From Transactions of the Central Relief Committee of the Society of Friends during the Famine in Ireland in 1846 and 1847
Extracts from Joseph Crosfield's Report of his journey in company with William Forster, made to the London Relief Committee of the Society of Friends.
22nd of First-month, 1847.
Before daybreak I started for Bofin, a three hours' sail. This island I found to contain, together with the small adjoining island of Shark, a population of about 1200; the Marquis of Sligo being the sole landowner. The distress, though very great, was scarcely equal to that on the main land. I ascertained, however, from conversation with the priest and Lord Sligo's agent, that there had been two cases of death from want; and some of the cabins I entered evidenced the extreme of poverty. There are many boats on the island; and should the fishing season turn out a fair one, its inhabitants will get through the next few months with less than the general suffering; but should this resource fail, all other means of support being almost entirely exhausted, the island might be nearly depopulated in a few weeks. The difficulty of communication with the main land in rough weather makes most perilous the position of these islands, and of others similarly situated, such as Clare Island and Innisturk; and renders it especially needful that they should be kept under constant supervision, or we might suddenly hear reports of deaths which should startle us even from this land of woe. I found in effective operation a soup-kitchen, established by the Irish Society, who have a station at Bofin. After leaving two bags of meal for distribution to the most pressing cases (one in each island), Lord Sligo's agent kindly sent us in his boat to Cleggan, the nearest point to Clifden.
Having heard an alarming account of this village, I had ordered two bags of meal to meet me, not liking to go there entirely unprovided with help, and knowing that I should find no store. The distress was appalling, far beyond my power of description: I was quickly surrounded by a mob of men and women, more like famished dogs than fellow creatures, whose figures, looks, and cries all showed that they were suffering the ravening agony of hunger. It was late, almost dark, and I felt it was useless to attempt to contend with particular cases amid such a mass of misery; but I went into two or three of the cabins. In one, there were two emaciated men lying at full length on the damp floor, in their ragged clothes, too weak to move,--actually worn down to skin and bone. In another, a young man lay ill of dysentery; his mother had pawned everything, even his shoes, to keep him alive; and I never shall forget the resigned uncomplaining tone with which he told me that all the medicine he wanted was food.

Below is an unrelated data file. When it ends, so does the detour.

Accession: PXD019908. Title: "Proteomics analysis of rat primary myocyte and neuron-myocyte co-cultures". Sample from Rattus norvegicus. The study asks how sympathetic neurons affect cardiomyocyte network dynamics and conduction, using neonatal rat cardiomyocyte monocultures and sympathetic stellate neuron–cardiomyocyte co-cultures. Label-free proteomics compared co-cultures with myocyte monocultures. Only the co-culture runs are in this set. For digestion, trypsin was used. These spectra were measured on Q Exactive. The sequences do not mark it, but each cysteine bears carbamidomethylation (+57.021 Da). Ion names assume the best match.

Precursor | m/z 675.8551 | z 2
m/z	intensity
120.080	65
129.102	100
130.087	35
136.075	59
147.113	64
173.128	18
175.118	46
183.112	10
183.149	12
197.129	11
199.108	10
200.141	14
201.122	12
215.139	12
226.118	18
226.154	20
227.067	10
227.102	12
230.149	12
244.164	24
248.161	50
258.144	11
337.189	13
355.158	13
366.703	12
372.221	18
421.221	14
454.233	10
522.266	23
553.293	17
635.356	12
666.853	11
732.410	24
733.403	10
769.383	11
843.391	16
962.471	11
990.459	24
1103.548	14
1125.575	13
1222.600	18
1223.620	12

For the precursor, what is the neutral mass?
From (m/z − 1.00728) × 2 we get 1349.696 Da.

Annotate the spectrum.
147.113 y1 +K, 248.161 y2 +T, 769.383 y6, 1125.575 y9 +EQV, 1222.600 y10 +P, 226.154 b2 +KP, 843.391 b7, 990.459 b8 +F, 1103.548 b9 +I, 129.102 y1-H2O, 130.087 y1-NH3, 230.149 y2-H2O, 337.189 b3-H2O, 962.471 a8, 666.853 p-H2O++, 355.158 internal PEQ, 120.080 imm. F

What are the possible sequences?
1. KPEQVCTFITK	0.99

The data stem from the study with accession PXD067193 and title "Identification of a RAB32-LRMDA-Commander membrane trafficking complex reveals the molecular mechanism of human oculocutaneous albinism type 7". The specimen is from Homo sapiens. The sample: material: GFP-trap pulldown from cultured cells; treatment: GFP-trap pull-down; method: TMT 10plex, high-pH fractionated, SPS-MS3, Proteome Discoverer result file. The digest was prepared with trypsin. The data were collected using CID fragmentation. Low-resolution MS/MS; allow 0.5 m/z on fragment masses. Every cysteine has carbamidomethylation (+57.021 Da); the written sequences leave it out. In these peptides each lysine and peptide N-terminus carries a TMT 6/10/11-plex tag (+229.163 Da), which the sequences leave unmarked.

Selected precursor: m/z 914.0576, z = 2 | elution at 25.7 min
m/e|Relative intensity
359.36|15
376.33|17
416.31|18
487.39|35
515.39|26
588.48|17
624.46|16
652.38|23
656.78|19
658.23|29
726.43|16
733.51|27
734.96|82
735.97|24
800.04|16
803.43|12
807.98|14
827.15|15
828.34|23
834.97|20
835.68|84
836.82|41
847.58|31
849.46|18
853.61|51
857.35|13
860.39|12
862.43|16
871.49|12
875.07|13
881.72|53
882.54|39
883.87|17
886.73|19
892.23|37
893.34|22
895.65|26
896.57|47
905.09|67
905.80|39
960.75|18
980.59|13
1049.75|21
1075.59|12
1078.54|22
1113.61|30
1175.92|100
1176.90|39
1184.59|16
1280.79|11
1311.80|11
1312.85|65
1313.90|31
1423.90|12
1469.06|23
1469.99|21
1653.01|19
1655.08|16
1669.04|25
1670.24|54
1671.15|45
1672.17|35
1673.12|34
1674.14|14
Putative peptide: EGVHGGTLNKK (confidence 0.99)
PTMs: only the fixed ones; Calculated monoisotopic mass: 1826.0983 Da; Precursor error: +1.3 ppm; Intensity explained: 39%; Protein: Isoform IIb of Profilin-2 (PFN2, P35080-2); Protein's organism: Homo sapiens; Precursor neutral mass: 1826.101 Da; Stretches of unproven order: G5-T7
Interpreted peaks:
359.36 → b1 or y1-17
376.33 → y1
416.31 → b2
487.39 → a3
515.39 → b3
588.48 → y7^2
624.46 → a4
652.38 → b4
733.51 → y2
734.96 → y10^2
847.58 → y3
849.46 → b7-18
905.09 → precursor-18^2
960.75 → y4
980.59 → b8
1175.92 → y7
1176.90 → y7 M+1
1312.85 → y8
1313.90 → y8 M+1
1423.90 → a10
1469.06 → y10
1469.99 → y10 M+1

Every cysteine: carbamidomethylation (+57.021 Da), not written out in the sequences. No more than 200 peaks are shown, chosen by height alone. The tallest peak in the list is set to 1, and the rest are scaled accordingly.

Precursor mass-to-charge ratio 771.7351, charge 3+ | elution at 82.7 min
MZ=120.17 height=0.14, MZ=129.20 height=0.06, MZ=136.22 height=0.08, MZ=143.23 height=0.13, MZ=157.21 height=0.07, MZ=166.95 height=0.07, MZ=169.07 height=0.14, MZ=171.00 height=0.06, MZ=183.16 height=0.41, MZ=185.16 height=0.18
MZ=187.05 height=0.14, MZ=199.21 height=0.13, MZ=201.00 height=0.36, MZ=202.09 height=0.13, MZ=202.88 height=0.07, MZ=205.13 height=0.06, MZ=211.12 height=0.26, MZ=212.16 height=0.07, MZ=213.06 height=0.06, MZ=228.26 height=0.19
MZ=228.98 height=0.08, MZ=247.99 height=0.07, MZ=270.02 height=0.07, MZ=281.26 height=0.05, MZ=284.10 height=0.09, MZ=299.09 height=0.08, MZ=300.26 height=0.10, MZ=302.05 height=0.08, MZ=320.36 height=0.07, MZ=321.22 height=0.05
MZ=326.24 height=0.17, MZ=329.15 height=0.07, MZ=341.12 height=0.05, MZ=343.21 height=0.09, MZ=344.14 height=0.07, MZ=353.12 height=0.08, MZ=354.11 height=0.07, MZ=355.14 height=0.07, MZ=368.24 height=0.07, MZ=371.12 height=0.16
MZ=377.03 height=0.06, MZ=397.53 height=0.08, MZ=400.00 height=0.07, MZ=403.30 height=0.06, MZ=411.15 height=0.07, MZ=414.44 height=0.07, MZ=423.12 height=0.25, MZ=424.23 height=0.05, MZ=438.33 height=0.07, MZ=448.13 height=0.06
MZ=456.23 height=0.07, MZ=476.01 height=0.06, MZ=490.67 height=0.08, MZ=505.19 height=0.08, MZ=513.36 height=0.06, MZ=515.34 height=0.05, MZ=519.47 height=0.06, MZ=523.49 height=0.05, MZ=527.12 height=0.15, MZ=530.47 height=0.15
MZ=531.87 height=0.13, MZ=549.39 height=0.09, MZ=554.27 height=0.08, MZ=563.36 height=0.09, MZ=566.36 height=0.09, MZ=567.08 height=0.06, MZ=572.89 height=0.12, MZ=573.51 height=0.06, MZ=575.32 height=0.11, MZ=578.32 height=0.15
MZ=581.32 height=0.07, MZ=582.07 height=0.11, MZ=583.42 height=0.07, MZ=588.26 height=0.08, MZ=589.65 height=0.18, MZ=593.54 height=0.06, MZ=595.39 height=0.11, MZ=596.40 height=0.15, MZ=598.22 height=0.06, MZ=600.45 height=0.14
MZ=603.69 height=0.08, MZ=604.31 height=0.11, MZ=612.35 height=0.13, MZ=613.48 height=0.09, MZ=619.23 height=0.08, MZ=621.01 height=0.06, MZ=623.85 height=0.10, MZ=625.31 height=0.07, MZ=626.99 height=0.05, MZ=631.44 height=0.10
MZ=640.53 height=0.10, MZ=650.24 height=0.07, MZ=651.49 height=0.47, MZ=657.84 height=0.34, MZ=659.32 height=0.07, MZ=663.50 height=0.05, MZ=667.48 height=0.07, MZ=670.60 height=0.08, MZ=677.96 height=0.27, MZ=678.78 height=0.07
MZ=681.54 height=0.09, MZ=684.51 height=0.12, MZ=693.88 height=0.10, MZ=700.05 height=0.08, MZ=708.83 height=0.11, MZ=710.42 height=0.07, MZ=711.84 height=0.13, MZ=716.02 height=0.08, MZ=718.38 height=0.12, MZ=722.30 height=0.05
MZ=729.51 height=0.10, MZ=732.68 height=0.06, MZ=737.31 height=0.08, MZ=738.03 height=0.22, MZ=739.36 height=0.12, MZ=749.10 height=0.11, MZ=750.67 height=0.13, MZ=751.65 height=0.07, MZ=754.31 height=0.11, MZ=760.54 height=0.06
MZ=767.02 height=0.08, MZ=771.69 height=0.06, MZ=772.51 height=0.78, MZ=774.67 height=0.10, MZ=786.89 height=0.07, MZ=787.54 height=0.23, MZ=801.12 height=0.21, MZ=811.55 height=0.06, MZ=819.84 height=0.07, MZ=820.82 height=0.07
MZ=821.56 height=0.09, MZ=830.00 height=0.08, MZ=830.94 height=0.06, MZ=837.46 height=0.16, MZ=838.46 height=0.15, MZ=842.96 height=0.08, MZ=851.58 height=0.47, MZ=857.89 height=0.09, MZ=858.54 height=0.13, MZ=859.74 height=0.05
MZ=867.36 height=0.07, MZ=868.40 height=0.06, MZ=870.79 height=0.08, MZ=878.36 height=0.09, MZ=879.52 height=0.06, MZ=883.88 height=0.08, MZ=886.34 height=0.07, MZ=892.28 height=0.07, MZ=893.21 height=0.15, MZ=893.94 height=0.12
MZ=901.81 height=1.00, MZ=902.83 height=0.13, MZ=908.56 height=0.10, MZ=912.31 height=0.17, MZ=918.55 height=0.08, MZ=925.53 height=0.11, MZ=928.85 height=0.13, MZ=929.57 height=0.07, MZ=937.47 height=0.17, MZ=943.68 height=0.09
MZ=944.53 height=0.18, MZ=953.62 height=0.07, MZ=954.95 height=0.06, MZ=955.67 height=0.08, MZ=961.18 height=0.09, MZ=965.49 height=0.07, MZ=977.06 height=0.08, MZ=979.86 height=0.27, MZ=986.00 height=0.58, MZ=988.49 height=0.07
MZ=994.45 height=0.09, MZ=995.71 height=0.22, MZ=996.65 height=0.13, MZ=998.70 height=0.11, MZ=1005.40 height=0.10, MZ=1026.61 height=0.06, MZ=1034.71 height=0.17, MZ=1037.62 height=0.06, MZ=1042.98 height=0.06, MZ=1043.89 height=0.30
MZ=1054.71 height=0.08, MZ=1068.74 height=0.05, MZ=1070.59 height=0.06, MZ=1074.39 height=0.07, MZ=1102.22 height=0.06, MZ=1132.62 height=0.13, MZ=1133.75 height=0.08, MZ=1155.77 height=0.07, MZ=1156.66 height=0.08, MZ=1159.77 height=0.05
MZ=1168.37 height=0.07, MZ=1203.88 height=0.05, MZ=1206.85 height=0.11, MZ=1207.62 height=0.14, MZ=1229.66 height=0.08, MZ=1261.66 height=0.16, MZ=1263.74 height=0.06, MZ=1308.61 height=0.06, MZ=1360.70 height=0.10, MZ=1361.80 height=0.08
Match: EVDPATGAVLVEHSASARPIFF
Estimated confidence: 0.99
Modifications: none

The evening was passed in making arrangements for the establishment of two soup-kitchens, one at Cleggan, and the other at Salruck.
At six in the morning I left Clifden for Galway, with my father, by the mail car. Some of the women and children that we saw on the road were abject cases of poverty, and almost naked. The few rags that they had on were with the greatest difficulty held together; and in a few weeks, as they are utterly unable to provide themselves with fresh clothes, unless they be given them, they must become absolutely naked.
As we passed through Oughterard, we heard fearful accounts of the distress in the hill district of Glen, a few miles to the northward; in one house there, a man and his wife and four children were said to have died of want; and this report was but too fully confirmed at Galway, where we learned on good authority that a policeman, having occasion to go there, found that out of four cabins which he entered, there was only one in which there was not a dead body.